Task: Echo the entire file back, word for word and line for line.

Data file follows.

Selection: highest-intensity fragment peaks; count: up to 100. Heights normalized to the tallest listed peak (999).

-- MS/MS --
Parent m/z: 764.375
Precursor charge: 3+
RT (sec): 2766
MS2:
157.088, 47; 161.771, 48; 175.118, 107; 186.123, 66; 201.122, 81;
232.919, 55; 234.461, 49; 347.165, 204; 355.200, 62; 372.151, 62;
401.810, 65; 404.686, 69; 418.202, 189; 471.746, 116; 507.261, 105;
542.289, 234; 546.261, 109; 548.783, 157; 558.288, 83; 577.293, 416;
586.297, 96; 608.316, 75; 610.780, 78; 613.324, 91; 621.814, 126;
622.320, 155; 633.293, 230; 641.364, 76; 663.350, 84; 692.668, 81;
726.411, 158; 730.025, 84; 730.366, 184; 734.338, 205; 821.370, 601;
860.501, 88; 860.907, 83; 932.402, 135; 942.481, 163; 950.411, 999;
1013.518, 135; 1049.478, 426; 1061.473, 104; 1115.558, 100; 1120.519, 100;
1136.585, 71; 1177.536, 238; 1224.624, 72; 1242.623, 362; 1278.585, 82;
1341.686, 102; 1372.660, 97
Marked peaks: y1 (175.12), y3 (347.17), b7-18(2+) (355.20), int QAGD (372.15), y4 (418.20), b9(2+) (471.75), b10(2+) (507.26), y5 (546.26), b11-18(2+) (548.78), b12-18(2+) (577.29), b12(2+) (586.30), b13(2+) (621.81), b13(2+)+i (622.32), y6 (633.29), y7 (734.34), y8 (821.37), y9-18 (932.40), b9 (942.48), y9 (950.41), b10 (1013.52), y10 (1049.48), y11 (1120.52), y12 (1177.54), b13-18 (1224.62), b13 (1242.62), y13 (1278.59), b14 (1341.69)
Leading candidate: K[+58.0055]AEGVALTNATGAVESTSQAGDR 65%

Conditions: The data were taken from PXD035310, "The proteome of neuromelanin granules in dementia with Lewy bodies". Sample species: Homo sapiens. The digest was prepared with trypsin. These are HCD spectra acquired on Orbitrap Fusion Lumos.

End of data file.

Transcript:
Selection: highest-intensity fragment peaks; count: up to 100. Heights normalized to the tallest listed peak (999).

-- MS/MS --
Parent m/z: 764.375
Precursor charge: 3+
RT (sec): 2766
MS2:
157.088, 47; 161.771, 48; 175.118, 107; 186.123, 66; 201.122, 81;
232.919, 55; 234.461, 49; 347.165, 204; 355.200, 62; 372.151, 62;
401.810, 65; 404.686, 69; 418.202, 189; 471.746, 116; 507.261, 105;
542.289, 234; 546.261, 109; 548.783, 157; 558.288, 83; 577.293, 416;
586.297, 96; 608.316, 75; 610.780, 78; 613.324, 91; 621.814, 126;
622.320, 155; 633.293, 230; 641.364, 76; 663.350, 84; 692.668, 81;
726.411, 158; 730.025, 84; 730.366, 184; 734.338, 205; 821.370, 601;
860.501, 88; 860.907, 83; 932.402, 135; 942.481, 163; 950.411, 999;
1013.518, 135; 1049.478, 426; 1061.473, 104; 1115.558, 100; 1120.519, 100;
1136.585, 71; 1177.536, 238; 1224.624, 72; 1242.623, 362; 1278.585, 82;
1341.686, 102; 1372.660, 97
Marked peaks: y1 (175.12), y3 (347.17), b7-18(2+) (355.20), int QAGD (372.15), y4 (418.20), b9(2+) (471.75), b10(2+) (507.26), y5 (546.26), b11-18(2+) (548.78), b12-18(2+) (577.29), b12(2+) (586.30), b13(2+) (621.81), b13(2+)+i (622.32), y6 (633.29), y7 (734.34), y8 (821.37), y9-18 (932.40), b9 (942.48), y9 (950.41), b10 (1013.52), y10 (1049.48), y11 (1120.52), y12 (1177.54), b13-18 (1224.62), b13 (1242.62), y13 (1278.59), b14 (1341.69)
Leading candidate: K[+58.0055]AEGVALTNATGAVESTSQAGDR 65%

Conditions: The data were taken from PXD035310, "The proteome of neuromelanin granules in dementia with Lewy bodies". Sample species: Homo sapiens. The digest was prepared with trypsin. These are HCD spectra acquired on Orbitrap Fusion Lumos.